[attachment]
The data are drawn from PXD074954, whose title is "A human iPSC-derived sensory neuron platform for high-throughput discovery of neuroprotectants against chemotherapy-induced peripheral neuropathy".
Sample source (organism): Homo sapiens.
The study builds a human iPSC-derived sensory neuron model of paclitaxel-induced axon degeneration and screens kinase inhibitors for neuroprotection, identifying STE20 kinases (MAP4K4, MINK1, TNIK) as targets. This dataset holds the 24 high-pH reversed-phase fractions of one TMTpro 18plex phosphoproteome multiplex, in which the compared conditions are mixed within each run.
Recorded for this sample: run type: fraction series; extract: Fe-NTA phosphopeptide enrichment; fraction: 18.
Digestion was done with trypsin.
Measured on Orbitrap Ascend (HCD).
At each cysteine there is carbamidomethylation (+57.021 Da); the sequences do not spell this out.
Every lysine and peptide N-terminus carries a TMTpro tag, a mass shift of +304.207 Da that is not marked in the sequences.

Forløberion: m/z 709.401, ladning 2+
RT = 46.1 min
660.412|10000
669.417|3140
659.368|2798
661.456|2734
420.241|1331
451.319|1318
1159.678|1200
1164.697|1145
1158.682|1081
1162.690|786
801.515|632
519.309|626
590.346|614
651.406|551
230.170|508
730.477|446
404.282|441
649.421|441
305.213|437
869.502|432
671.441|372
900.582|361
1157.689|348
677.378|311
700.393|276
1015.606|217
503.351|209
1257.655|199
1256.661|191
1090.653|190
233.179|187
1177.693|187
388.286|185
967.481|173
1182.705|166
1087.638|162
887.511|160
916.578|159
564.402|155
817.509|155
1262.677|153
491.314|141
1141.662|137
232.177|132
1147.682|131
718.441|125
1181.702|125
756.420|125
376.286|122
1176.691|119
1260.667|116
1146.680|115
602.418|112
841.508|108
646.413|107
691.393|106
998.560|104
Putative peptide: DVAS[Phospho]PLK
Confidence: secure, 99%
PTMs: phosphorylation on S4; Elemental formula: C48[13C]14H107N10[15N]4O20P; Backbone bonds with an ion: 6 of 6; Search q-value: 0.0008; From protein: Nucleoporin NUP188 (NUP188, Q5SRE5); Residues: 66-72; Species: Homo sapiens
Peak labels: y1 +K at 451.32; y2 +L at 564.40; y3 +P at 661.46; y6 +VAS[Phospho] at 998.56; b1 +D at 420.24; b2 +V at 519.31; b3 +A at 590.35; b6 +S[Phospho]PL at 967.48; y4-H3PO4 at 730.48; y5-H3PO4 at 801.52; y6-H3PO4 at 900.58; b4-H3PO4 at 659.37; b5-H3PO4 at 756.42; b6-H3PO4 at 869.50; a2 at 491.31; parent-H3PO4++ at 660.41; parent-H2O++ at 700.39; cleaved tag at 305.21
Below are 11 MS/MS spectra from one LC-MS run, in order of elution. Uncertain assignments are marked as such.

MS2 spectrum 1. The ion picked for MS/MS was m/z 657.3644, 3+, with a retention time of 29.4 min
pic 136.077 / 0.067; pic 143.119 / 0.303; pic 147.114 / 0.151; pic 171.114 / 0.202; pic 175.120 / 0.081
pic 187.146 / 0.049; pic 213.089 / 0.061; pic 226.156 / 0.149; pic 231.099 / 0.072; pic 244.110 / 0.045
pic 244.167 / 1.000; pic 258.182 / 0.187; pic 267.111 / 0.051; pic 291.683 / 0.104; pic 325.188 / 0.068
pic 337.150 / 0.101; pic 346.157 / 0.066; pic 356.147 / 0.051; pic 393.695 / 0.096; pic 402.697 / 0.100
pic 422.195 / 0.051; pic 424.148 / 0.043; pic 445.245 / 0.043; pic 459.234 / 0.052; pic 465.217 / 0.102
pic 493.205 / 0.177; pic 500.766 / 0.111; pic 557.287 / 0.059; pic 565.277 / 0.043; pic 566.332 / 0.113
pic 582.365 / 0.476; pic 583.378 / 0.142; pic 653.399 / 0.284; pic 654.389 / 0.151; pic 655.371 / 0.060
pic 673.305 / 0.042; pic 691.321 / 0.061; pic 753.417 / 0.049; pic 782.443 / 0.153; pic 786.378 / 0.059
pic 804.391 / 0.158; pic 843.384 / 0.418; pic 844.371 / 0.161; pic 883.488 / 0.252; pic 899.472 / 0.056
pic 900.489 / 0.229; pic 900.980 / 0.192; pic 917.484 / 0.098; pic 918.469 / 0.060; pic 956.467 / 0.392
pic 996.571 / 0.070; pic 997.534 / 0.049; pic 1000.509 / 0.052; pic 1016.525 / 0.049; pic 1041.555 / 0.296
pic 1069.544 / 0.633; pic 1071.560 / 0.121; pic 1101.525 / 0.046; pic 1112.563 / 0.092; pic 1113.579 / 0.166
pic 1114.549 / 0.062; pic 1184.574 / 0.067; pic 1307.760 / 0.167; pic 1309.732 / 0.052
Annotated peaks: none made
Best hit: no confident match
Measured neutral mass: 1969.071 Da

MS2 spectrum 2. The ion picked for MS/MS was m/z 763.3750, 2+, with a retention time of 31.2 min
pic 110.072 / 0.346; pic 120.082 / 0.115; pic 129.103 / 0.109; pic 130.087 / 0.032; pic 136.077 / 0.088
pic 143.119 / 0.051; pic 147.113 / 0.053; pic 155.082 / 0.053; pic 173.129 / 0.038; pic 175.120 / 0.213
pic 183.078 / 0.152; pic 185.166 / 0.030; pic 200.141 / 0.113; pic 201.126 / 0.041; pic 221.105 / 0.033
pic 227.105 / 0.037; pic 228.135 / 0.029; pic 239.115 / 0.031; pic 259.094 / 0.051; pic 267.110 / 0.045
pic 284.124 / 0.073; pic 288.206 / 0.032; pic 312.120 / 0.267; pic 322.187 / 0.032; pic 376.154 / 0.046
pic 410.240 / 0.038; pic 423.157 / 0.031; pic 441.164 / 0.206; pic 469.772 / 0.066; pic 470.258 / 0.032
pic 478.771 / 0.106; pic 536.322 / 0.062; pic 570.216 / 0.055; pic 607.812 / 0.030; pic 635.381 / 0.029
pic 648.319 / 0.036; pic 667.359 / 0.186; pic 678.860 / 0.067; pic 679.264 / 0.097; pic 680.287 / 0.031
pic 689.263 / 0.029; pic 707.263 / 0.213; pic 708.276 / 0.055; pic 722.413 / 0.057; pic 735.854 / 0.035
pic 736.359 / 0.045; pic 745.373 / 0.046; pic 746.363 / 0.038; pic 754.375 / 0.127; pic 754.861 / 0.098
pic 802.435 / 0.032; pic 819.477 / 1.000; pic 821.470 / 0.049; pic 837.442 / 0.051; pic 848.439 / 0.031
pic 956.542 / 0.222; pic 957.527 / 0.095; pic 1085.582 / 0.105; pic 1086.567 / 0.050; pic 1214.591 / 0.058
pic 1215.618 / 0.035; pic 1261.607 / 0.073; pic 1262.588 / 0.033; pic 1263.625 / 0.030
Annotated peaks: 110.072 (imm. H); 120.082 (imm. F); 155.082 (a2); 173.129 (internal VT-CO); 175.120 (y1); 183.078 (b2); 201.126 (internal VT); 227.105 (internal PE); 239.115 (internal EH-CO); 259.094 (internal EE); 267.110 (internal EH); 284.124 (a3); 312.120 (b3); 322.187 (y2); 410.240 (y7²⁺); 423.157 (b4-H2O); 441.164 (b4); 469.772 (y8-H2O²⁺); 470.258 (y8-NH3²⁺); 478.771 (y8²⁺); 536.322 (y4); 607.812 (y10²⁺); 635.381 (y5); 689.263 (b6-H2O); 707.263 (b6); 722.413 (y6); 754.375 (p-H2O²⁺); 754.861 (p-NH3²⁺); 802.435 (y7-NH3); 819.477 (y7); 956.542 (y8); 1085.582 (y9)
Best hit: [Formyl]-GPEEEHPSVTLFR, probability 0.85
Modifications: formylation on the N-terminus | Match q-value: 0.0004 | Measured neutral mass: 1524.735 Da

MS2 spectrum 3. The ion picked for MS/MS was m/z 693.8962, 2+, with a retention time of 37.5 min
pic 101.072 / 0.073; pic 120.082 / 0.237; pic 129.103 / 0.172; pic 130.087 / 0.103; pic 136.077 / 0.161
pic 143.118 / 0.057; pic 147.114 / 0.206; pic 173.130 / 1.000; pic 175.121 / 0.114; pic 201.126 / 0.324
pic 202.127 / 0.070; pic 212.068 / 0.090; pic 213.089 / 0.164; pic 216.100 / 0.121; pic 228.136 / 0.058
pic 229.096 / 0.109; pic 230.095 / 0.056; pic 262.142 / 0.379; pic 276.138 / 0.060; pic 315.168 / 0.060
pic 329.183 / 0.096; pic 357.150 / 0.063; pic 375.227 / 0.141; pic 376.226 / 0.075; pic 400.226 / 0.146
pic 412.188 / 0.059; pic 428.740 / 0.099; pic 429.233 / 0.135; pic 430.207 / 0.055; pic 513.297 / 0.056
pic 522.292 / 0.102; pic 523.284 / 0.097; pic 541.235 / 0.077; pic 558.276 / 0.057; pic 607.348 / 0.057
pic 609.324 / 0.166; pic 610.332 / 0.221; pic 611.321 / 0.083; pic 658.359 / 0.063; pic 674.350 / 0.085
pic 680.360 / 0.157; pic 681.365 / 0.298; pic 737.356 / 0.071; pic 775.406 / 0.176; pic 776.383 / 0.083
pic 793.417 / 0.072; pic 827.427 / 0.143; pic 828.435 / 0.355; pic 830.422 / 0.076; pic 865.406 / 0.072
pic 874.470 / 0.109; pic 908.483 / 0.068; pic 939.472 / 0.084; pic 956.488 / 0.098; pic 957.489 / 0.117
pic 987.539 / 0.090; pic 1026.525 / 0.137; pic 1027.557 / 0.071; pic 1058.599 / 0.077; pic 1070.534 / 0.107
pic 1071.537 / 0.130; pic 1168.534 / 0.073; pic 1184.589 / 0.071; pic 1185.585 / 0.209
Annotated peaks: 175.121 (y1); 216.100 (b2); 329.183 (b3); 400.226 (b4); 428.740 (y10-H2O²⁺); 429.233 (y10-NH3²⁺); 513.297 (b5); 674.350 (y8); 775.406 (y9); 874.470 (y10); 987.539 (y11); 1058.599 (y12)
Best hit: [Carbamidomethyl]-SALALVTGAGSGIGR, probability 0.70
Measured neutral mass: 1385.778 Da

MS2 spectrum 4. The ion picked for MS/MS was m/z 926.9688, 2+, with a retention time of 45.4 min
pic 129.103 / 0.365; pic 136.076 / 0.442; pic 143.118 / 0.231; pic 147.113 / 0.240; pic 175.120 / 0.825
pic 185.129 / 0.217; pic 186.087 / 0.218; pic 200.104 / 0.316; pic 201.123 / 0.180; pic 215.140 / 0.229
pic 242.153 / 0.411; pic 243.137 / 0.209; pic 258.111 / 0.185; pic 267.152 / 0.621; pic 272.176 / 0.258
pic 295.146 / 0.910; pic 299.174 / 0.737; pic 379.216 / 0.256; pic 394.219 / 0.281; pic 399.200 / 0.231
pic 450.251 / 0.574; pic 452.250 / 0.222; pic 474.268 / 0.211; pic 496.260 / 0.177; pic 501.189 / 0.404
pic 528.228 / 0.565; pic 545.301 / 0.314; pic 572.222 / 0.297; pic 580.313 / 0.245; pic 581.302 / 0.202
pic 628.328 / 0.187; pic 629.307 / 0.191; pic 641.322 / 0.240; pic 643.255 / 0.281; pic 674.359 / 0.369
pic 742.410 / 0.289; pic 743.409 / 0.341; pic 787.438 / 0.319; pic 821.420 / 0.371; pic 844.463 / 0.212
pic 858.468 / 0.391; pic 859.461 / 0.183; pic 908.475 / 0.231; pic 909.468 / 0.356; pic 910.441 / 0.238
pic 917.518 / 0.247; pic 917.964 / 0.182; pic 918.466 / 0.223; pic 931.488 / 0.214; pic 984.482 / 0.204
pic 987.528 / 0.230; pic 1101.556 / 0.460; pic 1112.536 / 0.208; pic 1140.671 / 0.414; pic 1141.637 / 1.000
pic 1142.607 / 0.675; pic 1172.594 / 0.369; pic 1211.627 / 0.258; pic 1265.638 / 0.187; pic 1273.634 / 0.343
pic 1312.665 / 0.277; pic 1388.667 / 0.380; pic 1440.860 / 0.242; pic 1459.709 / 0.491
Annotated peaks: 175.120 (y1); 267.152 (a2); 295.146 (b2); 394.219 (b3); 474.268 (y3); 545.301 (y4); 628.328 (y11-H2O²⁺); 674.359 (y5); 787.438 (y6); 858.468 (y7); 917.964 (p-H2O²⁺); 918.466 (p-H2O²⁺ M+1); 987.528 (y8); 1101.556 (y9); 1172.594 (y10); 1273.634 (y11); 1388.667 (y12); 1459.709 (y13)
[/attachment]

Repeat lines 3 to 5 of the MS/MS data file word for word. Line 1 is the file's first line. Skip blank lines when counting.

The study builds a human iPSC-derived sensory neuron model of paclitaxel-induced axon degeneration and screens kinase inhibitors for neuroprotection, identifying STE20 kinases (MAP4K4, MINK1, TNIK) as targets. This dataset holds the 24 high-pH reversed-phase fractions of one TMTpro 18plex phosphoproteome multiplex, in which the compared conditions are mixed within each run.
Recorded for this sample: run type: fraction series; extract: Fe-NTA phosphopeptide enrichment; fraction: 18.
Digestion was done with trypsin.